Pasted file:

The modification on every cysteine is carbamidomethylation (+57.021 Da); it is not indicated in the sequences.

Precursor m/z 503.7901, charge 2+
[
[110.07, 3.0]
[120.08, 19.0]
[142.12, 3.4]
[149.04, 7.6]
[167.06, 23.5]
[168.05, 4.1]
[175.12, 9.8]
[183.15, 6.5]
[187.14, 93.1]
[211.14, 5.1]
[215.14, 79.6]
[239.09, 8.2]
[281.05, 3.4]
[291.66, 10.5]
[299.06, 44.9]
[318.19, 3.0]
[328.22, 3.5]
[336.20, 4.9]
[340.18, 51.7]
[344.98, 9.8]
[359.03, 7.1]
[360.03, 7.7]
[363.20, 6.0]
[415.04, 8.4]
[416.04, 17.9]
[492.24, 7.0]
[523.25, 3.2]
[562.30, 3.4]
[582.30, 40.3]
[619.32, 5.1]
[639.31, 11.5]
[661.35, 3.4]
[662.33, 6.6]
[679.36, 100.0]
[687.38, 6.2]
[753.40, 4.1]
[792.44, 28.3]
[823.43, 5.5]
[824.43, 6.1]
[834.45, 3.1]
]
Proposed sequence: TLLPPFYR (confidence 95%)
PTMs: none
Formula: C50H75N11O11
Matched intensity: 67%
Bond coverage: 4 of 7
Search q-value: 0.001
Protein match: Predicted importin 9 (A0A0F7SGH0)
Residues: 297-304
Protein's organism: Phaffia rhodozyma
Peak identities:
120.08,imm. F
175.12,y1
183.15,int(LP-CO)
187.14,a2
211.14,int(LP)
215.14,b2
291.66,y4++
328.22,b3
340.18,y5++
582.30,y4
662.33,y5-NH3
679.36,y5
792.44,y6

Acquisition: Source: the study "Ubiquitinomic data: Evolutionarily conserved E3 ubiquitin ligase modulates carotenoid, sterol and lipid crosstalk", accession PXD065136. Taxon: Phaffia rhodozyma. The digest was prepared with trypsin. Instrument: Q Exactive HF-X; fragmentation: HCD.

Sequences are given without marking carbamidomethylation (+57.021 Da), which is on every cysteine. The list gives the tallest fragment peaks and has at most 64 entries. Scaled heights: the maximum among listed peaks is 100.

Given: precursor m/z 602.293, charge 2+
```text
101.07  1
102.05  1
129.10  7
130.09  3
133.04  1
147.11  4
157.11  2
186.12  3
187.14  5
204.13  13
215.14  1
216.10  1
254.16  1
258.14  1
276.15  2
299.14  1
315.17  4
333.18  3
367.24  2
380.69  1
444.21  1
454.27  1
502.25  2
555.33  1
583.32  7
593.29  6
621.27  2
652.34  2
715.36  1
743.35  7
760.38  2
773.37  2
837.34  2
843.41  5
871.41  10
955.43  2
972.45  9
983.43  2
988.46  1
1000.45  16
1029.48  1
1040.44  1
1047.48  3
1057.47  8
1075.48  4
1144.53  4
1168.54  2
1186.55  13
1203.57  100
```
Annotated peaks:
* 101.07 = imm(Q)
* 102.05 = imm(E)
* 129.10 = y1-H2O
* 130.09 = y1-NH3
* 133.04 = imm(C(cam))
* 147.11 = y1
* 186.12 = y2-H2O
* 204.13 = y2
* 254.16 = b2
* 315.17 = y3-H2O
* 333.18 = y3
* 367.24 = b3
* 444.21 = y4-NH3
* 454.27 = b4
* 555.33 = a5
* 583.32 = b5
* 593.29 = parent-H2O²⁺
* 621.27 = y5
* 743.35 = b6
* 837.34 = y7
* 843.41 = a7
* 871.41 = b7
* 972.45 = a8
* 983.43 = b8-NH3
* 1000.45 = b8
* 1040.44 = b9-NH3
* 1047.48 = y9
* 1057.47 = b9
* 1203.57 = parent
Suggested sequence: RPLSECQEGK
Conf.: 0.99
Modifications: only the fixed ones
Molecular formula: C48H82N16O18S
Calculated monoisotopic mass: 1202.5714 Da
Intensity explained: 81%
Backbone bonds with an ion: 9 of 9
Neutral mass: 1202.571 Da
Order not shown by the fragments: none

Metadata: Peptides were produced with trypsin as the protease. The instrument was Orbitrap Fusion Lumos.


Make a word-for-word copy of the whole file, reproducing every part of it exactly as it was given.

The modification on every cysteine is carbamidomethylation (+57.021 Da); it is not indicated in the sequences.

Precursor m/z 503.7901, charge 2+
[
[110.07, 3.0]
[120.08, 19.0]
[142.12, 3.4]
[149.04, 7.6]
[167.06, 23.5]
[168.05, 4.1]
[175.12, 9.8]
[183.15, 6.5]
[187.14, 93.1]
[211.14, 5.1]
[215.14, 79.6]
[239.09, 8.2]
[281.05, 3.4]
[291.66, 10.5]
[299.06, 44.9]
[318.19, 3.0]
[328.22, 3.5]
[336.20, 4.9]
[340.18, 51.7]
[344.98, 9.8]
[359.03, 7.1]
[360.03, 7.7]
[363.20, 6.0]
[415.04, 8.4]
[416.04, 17.9]
[492.24, 7.0]
[523.25, 3.2]
[562.30, 3.4]
[582.30, 40.3]
[619.32, 5.1]
[639.31, 11.5]
[661.35, 3.4]
[662.33, 6.6]
[679.36, 100.0]
[687.38, 6.2]
[753.40, 4.1]
[792.44, 28.3]
[823.43, 5.5]
[824.43, 6.1]
[834.45, 3.1]
]
Proposed sequence: TLLPPFYR (confidence 95%)
PTMs: none
Formula: C50H75N11O11
Matched intensity: 67%
Bond coverage: 4 of 7
Search q-value: 0.001
Protein match: Predicted importin 9 (A0A0F7SGH0)
Residues: 297-304
Protein's organism: Phaffia rhodozyma
Peak identities:
120.08,imm. F
175.12,y1
183.15,int(LP-CO)
187.14,a2
211.14,int(LP)
215.14,b2
291.66,y4++
328.22,b3
340.18,y5++
582.30,y4
662.33,y5-NH3
679.36,y5
792.44,y6

Acquisition: Source: the study "Ubiquitinomic data: Evolutionarily conserved E3 ubiquitin ligase modulates carotenoid, sterol and lipid crosstalk", accession PXD065136. Taxon: Phaffia rhodozyma. The digest was prepared with trypsin. Instrument: Q Exactive HF-X; fragmentation: HCD.

Sequences are given without marking carbamidomethylation (+57.021 Da), which is on every cysteine. The list gives the tallest fragment peaks and has at most 64 entries. Scaled heights: the maximum among listed peaks is 100.

Given: precursor m/z 602.293, charge 2+
```text
101.07  1
102.05  1
129.10  7
130.09  3
133.04  1
147.11  4
157.11  2
186.12  3
187.14  5
204.13  13
215.14  1
216.10  1
254.16  1
258.14  1
276.15  2
299.14  1
315.17  4
333.18  3
367.24  2
380.69  1
444.21  1
454.27  1
502.25  2
555.33  1
583.32  7
593.29  6
621.27  2
652.34  2
715.36  1
743.35  7
760.38  2
773.37  2
837.34  2
843.41  5
871.41  10
955.43  2
972.45  9
983.43  2
988.46  1
1000.45  16
1029.48  1
1040.44  1
1047.48  3
1057.47  8
1075.48  4
1144.53  4
1168.54  2
1186.55  13
1203.57  100
```
Annotated peaks:
* 101.07 = imm(Q)
* 102.05 = imm(E)
* 129.10 = y1-H2O
* 130.09 = y1-NH3
* 133.04 = imm(C(cam))
* 147.11 = y1
* 186.12 = y2-H2O
* 204.13 = y2
* 254.16 = b2
* 315.17 = y3-H2O
* 333.18 = y3
* 367.24 = b3
* 444.21 = y4-NH3
* 454.27 = b4
* 555.33 = a5
* 583.32 = b5
* 593.29 = parent-H2O²⁺
* 621.27 = y5
* 743.35 = b6
* 837.34 = y7
* 843.41 = a7
* 871.41 = b7
* 972.45 = a8
* 983.43 = b8-NH3
* 1000.45 = b8
* 1040.44 = b9-NH3
* 1047.48 = y9
* 1057.47 = b9
* 1203.57 = parent
Suggested sequence: RPLSECQEGK
Conf.: 0.99
Modifications: only the fixed ones
Molecular formula: C48H82N16O18S
Calculated monoisotopic mass: 1202.5714 Da
Intensity explained: 81%
Backbone bonds with an ion: 9 of 9
Neutral mass: 1202.571 Da
Order not shown by the fragments: none

Metadata: Peptides were produced with trypsin as the protease. The instrument was Orbitrap Fusion Lumos.